Taylor Crabtree was just 7 when her grandmother Louise Tharp was diagnosed with colon cancer, but it made a lasting impression. “I remember how hard it was on her physically,” recalls Taylor, now 15. After watching a television news report on police officers who carry teddy bears to comfort traumatized children, Taylor came up with a variation on the theme: She would buy teddy bears for cancer-stricken kids. To raise money, she began to sell decorated hair clips, even taking to the loudspeaker of the local Albertson's supermarket to hawk her wares. Operating out of the bedroom of her Rancho Santa Fe, Calif., home, Taylor expanded her efforts, reaching out to local Girl Scouts and church members. Today she has a network of around 1,200 volunteers and a Web site, www.taybearhugs.org. With mostly donated funds, she buys bears for $5 each by arrangement with Build-A-Bear Workshop founder Maxine Clark, sending them out only after they have been “prehugged” by Taylor or a volunteer. “I'm just trying to ease their pain,” she says. “When you have something to hold, it helps.”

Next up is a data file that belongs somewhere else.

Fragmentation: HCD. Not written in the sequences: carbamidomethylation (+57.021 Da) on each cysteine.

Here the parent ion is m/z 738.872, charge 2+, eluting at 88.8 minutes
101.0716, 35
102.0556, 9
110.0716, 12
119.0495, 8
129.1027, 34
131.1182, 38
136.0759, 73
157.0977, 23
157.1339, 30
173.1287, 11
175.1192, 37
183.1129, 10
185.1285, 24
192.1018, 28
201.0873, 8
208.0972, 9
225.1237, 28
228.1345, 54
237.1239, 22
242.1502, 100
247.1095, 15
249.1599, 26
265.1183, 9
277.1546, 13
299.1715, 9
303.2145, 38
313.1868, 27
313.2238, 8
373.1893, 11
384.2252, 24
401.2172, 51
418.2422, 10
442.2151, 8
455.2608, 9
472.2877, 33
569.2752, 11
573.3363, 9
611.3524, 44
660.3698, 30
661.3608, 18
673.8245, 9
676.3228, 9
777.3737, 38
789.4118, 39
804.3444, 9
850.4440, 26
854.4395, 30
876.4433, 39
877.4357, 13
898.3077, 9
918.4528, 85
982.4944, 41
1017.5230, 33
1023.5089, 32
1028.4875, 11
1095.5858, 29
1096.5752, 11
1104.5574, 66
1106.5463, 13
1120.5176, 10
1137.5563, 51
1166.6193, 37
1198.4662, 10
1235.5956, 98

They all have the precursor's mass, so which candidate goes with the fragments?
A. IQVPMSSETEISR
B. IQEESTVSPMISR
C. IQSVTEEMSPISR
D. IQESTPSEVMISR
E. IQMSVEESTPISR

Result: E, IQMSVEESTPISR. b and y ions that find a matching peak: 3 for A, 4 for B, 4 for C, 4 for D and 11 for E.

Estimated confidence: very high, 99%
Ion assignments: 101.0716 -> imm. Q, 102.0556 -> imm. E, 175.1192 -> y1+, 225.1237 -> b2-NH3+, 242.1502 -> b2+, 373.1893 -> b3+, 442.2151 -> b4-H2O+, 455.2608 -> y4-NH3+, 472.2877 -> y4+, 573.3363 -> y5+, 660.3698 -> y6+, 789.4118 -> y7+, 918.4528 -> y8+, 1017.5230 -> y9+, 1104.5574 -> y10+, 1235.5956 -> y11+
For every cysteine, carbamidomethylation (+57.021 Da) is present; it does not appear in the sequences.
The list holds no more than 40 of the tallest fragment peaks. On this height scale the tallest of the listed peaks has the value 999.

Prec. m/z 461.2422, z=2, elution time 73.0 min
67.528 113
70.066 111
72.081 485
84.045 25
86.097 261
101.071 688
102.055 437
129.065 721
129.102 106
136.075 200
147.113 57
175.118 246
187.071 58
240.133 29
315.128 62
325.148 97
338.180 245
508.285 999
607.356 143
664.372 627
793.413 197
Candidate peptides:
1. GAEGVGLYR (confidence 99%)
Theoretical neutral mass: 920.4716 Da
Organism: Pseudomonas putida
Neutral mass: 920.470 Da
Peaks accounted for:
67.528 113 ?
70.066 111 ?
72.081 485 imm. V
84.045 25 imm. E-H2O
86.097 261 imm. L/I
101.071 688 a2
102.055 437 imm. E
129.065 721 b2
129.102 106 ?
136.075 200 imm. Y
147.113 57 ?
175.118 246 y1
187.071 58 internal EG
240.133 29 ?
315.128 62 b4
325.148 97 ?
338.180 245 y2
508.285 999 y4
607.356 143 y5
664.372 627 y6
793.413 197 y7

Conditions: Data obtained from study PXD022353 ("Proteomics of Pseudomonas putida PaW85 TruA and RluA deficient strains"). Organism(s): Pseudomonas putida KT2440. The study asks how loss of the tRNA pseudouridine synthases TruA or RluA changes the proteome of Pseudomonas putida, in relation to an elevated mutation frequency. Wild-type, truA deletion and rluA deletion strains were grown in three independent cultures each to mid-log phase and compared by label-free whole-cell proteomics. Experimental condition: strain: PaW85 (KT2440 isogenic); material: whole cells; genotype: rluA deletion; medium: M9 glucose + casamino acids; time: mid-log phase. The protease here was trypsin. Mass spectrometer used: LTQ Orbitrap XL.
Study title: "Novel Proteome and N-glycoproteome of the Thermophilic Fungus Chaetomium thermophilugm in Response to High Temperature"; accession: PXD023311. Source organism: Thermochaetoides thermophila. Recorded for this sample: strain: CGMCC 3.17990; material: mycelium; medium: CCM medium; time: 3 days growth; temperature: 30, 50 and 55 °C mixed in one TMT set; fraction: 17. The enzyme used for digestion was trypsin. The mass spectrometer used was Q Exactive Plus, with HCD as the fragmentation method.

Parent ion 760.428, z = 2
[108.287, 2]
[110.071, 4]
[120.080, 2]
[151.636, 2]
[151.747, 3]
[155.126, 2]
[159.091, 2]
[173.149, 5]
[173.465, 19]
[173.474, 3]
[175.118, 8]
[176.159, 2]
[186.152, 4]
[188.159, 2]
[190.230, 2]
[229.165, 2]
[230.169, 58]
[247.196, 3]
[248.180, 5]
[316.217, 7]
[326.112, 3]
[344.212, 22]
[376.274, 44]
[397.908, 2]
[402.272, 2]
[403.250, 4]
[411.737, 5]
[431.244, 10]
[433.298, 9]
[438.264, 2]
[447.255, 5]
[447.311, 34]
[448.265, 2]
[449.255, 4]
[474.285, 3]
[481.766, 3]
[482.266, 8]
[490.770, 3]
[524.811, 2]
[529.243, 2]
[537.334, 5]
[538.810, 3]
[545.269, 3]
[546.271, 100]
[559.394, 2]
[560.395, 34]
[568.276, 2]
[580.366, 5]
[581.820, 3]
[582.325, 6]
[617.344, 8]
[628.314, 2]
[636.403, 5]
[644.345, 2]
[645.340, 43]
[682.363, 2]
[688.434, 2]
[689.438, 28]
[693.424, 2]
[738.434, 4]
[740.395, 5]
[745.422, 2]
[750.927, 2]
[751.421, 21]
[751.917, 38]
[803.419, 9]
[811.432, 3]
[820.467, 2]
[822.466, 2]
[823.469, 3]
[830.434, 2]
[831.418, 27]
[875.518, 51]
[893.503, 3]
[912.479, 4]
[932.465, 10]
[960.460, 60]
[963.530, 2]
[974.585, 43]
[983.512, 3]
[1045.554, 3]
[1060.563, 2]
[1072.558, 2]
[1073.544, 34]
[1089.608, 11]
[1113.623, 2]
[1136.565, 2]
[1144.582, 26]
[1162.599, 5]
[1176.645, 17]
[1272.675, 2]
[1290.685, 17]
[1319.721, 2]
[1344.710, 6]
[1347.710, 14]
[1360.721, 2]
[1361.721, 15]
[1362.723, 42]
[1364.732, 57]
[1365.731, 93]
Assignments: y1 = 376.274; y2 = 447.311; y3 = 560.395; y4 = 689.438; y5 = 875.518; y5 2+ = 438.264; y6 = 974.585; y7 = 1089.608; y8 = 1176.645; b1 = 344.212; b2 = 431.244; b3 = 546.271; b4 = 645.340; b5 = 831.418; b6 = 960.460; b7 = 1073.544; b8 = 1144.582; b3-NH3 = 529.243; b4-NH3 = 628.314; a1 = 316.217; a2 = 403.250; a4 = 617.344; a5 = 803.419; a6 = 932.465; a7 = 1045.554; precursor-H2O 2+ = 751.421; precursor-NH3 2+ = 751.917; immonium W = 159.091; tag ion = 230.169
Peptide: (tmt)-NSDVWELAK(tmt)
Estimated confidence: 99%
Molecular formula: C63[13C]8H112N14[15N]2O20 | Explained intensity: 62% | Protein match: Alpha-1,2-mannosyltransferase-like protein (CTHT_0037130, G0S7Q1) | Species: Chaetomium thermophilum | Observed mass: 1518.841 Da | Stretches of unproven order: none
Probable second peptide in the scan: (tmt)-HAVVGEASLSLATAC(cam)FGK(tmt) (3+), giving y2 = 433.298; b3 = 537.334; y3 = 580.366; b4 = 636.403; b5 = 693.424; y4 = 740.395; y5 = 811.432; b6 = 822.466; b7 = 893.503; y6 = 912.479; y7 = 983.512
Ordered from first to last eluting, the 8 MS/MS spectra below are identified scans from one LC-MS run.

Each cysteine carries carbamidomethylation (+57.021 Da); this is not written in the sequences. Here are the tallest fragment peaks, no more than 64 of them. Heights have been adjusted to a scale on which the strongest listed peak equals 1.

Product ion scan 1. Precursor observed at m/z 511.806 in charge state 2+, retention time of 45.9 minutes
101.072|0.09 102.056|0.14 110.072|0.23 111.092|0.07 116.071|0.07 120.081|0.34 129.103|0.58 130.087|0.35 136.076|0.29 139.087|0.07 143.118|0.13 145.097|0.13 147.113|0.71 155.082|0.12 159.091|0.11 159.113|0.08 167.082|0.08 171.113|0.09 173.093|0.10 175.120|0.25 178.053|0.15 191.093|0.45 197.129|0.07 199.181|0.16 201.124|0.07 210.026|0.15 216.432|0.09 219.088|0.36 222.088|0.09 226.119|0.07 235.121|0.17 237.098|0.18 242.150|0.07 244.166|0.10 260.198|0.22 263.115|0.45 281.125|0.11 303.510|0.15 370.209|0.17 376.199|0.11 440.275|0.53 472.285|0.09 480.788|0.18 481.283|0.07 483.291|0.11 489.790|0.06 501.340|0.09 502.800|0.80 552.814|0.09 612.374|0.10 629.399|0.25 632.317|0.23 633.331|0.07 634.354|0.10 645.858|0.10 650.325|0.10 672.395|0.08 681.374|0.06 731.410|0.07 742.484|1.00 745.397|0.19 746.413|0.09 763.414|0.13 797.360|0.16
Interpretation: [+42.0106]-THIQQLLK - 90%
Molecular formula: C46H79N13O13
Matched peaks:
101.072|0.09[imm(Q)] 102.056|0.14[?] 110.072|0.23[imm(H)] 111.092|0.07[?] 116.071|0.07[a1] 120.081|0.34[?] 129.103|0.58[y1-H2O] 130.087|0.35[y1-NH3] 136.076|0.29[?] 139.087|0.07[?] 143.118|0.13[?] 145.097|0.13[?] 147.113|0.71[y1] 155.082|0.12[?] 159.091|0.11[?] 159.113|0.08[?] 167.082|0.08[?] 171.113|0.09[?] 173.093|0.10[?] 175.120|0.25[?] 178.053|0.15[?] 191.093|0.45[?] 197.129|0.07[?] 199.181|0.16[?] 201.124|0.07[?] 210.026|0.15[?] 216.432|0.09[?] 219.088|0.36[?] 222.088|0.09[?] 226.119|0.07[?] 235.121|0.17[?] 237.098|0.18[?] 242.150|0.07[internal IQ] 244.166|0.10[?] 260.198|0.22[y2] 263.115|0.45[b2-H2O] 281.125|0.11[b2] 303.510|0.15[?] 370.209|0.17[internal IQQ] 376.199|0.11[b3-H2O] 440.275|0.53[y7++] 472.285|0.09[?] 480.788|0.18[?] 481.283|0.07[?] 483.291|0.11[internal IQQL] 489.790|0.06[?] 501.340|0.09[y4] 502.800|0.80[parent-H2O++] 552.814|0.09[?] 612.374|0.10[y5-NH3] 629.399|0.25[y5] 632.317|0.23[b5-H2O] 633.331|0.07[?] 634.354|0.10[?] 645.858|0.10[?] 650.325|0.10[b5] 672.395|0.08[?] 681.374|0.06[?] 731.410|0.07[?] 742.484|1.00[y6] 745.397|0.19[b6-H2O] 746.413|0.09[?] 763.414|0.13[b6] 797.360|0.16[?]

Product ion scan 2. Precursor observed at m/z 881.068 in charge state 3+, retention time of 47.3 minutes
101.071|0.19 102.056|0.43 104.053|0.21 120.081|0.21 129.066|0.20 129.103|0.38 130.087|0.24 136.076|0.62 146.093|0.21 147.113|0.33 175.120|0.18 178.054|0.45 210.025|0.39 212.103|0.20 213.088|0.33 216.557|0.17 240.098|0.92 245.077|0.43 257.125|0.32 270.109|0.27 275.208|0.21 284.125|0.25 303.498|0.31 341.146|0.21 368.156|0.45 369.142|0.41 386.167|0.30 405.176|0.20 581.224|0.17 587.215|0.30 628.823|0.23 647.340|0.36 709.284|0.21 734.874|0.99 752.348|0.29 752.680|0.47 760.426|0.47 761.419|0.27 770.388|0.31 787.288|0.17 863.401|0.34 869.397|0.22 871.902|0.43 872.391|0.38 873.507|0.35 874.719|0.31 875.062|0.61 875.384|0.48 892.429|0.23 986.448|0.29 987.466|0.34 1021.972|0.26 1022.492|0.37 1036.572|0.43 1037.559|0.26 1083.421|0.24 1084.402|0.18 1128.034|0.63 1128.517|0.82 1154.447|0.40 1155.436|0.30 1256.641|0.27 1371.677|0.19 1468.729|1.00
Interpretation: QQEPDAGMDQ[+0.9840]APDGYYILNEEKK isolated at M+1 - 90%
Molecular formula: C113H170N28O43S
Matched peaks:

Taylor has given roughly 20,000 “Taybears” to kids at 120 pediatric cancer and blood-disorder units in hospitals spread across 37 states. One recipient is 4-year-old Andrew Granger of Northport, N.Y. During treatment for neuroblastoma—a rare cancer of the nervous system—in 2002, Andrew clutched his Taybear through multiple chemotherapy sessions, two stem-cell transplants and radiation. Now cancer-free, the boy keeps the bear on a shelf in his bedroom. Andrew's mother, Margaret, says the bear—and the thought of the young girl who sent it helped lift her own spirits during dark times. “It is just unbelievable that a kid did this for another kid,” she says.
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